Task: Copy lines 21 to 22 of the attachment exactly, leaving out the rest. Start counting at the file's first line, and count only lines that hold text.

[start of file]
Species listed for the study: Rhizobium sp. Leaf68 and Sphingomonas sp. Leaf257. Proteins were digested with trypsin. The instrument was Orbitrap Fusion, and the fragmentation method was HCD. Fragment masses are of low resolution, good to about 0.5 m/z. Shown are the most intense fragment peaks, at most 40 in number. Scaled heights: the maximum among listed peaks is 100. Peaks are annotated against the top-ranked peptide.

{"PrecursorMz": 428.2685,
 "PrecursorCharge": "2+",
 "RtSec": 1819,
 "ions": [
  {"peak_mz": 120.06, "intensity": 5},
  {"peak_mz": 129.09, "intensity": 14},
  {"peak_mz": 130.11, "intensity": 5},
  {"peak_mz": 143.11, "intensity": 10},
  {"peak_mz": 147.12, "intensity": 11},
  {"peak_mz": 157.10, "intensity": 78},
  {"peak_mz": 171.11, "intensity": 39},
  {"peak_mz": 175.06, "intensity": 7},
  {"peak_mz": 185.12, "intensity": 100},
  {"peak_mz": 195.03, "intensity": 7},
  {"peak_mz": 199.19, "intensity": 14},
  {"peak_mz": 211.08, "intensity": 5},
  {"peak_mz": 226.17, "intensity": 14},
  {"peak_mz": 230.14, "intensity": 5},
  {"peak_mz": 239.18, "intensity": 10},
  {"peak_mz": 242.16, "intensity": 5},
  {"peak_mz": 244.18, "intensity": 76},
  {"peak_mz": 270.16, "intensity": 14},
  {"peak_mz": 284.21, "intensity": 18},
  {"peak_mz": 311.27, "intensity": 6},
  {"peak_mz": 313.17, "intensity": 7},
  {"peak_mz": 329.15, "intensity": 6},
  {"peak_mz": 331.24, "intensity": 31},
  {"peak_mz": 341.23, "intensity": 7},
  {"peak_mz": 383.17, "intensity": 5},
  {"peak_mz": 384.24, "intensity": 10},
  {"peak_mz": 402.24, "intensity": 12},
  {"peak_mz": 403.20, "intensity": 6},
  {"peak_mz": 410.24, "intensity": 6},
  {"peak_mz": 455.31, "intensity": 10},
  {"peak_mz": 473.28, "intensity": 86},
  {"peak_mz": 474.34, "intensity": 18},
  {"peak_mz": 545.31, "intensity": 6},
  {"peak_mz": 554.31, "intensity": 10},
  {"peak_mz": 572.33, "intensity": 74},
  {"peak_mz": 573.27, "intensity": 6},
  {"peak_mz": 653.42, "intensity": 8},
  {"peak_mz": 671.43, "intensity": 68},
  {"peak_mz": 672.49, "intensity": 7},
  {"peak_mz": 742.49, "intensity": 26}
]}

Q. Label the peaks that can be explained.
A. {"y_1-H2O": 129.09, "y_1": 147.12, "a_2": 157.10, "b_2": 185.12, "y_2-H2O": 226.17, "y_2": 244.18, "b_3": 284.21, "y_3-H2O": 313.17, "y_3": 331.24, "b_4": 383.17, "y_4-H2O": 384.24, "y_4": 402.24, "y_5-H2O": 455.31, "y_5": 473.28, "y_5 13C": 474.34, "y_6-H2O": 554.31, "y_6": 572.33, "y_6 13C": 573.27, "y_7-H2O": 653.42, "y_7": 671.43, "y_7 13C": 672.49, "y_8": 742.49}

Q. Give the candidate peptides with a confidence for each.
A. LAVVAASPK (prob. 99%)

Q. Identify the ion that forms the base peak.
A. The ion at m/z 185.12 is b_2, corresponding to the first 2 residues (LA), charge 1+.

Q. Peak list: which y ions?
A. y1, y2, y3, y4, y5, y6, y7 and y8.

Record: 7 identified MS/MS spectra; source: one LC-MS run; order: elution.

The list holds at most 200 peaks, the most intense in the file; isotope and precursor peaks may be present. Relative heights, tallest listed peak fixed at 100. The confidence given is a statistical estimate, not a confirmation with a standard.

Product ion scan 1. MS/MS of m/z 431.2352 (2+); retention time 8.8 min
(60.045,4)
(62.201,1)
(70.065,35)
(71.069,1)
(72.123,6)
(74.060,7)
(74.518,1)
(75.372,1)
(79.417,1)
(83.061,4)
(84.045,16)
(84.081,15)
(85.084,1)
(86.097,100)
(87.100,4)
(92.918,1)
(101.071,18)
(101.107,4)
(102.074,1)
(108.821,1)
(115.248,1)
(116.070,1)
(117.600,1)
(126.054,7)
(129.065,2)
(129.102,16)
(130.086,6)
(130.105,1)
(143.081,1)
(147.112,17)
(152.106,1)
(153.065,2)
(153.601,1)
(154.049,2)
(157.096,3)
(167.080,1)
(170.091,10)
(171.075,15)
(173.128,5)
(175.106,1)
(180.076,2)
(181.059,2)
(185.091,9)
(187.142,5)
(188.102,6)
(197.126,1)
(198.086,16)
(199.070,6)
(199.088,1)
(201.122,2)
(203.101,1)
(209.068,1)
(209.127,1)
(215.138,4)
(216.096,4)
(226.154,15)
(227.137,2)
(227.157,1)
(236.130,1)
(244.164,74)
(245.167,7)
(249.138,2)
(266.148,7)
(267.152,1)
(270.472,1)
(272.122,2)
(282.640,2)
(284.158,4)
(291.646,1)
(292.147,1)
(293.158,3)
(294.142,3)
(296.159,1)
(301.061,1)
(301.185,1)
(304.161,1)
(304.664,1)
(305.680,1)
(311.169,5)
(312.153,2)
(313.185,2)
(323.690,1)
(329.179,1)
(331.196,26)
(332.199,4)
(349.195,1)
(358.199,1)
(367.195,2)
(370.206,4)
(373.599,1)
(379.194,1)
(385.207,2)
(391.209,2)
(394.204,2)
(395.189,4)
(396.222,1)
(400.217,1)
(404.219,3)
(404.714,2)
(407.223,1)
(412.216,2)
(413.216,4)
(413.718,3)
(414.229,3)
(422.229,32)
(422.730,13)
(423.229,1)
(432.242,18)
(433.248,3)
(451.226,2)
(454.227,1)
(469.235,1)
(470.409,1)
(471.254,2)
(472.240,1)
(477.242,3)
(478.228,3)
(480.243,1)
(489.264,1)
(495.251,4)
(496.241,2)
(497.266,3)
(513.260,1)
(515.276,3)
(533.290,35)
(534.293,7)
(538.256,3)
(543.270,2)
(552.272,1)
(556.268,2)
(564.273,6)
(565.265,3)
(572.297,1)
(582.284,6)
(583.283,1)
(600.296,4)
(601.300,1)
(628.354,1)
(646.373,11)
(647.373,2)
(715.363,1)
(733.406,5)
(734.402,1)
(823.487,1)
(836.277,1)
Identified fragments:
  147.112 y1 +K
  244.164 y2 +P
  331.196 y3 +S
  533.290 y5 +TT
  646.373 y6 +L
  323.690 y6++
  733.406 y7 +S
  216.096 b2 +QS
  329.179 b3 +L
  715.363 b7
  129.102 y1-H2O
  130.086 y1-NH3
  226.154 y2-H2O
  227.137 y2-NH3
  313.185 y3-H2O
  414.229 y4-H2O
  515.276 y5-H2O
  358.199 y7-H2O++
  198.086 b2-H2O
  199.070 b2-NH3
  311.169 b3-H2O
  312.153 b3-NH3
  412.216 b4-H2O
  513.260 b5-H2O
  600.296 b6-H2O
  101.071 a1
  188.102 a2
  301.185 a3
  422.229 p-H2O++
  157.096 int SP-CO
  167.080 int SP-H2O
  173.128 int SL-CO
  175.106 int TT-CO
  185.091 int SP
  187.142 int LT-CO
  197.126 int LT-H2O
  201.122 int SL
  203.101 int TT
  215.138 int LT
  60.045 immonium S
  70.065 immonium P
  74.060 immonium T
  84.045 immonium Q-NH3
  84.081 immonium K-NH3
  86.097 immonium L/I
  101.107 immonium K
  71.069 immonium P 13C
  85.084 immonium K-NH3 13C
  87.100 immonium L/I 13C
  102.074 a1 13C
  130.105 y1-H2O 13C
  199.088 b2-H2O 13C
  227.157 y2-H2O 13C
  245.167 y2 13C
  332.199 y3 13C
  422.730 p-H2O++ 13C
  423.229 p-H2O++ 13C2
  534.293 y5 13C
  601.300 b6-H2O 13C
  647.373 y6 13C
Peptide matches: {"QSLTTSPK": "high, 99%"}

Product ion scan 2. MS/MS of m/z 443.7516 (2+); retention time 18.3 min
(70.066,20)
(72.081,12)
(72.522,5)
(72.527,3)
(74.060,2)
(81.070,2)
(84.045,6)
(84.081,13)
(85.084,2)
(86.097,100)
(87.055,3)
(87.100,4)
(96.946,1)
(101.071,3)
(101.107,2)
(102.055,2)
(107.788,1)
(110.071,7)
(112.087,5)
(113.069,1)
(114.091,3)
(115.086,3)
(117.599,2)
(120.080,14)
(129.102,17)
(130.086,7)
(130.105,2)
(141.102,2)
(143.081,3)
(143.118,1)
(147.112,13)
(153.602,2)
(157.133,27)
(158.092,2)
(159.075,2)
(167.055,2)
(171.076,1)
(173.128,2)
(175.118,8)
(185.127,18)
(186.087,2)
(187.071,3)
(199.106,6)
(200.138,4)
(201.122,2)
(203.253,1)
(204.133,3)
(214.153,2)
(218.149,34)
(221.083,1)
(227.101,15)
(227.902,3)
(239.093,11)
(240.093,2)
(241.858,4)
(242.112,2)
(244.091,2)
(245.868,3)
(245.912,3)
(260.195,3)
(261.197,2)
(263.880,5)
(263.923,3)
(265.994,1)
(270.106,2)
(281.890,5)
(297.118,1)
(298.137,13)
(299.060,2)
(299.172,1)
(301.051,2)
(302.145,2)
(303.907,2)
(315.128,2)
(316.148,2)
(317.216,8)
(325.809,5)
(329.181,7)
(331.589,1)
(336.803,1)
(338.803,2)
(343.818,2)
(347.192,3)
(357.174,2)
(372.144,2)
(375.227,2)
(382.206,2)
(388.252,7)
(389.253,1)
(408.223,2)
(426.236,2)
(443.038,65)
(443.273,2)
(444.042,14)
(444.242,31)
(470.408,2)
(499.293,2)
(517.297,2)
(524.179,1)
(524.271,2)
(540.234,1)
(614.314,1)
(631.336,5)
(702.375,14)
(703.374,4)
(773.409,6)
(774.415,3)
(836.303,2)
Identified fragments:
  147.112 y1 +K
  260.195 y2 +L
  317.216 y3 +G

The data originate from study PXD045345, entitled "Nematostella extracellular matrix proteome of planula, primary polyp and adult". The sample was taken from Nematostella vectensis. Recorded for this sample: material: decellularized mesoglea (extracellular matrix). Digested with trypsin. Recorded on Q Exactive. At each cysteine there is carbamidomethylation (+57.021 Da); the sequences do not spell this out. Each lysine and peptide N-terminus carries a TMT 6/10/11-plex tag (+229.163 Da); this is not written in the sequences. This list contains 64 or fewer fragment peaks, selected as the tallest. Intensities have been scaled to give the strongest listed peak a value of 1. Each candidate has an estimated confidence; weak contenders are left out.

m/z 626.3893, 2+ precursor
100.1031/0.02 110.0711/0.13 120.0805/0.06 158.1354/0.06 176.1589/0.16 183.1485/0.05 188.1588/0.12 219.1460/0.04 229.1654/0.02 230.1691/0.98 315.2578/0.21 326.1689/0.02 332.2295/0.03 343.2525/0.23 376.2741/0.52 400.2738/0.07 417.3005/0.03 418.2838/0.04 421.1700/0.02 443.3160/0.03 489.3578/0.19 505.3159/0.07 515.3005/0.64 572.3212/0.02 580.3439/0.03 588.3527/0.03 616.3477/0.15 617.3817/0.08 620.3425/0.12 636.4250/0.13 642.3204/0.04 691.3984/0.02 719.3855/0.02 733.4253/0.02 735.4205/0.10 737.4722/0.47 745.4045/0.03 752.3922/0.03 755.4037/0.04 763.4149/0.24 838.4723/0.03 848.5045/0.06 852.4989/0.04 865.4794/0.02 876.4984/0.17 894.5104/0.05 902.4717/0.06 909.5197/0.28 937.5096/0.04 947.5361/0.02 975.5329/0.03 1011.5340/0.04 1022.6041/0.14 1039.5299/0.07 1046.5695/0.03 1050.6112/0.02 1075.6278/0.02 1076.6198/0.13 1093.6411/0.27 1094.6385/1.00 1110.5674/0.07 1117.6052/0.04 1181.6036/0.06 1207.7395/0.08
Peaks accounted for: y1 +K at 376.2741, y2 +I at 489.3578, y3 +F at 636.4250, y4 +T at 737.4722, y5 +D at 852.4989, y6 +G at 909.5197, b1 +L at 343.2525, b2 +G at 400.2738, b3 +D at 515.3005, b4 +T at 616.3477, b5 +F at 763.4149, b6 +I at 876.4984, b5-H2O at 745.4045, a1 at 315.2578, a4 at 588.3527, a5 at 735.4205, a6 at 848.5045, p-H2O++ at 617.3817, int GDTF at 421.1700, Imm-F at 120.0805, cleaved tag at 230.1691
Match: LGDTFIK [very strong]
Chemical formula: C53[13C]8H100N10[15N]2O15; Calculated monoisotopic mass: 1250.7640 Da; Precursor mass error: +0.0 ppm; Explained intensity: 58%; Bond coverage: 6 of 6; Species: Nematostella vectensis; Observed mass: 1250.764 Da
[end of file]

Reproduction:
  {"peak_mz": 242.16, "intensity": 5},
  {"peak_mz": 244.18, "intensity": 76},